Associated Press, July 23, 2018
Homicides in Mexico rose by 16% in the first half of 2018, as the country again broke its own records for violence.
The interior department said over the weekend there were 15,973 homicides in the first six months of the year, compared with 13,751 killings in the same period in 2017.
The number is the highest since comparable records began being kept in 1997, including the peak year of Mexico’s drug war in 2011.
Some areas, like the northern border state of Baja California, showed big jumps in murder rates, while others saw sharp drops.
Home to the border city of Tijuana, Baja California saw 1,463 homicides in the first half of the year, a 44% increase over the same period of 2017.
Authorities have attributed the spate of killings to battles between the Jalisco and Sinaloa drug cartels for control of trafficking routes in Baja California. The state is now Mexico’s second most violent, with a homicide rate for the first six months of the year equivalent to 71 murders per 100,000 inhabitants.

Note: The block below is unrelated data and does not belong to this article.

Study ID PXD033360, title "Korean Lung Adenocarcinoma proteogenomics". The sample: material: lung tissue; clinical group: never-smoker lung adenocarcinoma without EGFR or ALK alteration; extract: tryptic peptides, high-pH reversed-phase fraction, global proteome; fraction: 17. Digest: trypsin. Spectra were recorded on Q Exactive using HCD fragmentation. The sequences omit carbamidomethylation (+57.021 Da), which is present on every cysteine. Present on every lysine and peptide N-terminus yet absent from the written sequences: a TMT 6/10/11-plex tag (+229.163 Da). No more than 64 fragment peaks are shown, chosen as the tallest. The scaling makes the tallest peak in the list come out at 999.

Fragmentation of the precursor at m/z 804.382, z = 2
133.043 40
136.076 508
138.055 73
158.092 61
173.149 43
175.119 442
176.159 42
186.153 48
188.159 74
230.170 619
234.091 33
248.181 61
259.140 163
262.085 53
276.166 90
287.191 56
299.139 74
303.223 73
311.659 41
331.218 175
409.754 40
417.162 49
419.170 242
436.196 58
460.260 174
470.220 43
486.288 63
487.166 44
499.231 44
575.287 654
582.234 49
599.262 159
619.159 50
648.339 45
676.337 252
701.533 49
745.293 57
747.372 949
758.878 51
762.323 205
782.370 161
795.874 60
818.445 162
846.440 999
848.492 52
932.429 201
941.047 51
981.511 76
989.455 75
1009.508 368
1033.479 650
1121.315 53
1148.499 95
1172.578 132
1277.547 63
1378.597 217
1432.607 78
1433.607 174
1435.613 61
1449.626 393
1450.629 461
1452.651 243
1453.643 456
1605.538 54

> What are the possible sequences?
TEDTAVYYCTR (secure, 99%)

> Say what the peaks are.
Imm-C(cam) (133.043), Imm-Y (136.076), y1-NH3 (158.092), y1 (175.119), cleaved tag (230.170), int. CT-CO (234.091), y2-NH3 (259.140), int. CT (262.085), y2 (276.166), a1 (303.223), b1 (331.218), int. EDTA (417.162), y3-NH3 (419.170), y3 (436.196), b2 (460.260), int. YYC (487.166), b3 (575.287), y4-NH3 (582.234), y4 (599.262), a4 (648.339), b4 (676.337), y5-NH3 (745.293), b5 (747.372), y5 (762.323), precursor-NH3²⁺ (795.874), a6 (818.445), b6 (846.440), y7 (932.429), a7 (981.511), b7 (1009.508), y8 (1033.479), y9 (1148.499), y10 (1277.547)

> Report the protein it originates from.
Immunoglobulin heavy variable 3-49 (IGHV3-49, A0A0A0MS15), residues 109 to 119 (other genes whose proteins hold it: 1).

By comparison, Honduras and El Salvador, two of the deadliest countries in the world, have homicide rates of about 60 per 100,000.
Hope noted that in about half of Mexico’s 32 states and the capital, murder rates did not rise much or at all. “Now the growth is becoming concentrated” in some areas.
Farmers in Guerrero say prices for opium paste have dropped to unprofitable levels because drug cartels are substituting it for cheaper, easier to obtain synthetic opioids like fentanyl.
The Caribbean coast state of Quintana Roo, home to resorts like Cancún, Tulum and Cozumel, saw homicides rise by 132%, to the equivalent of about 35 killings per 100,000.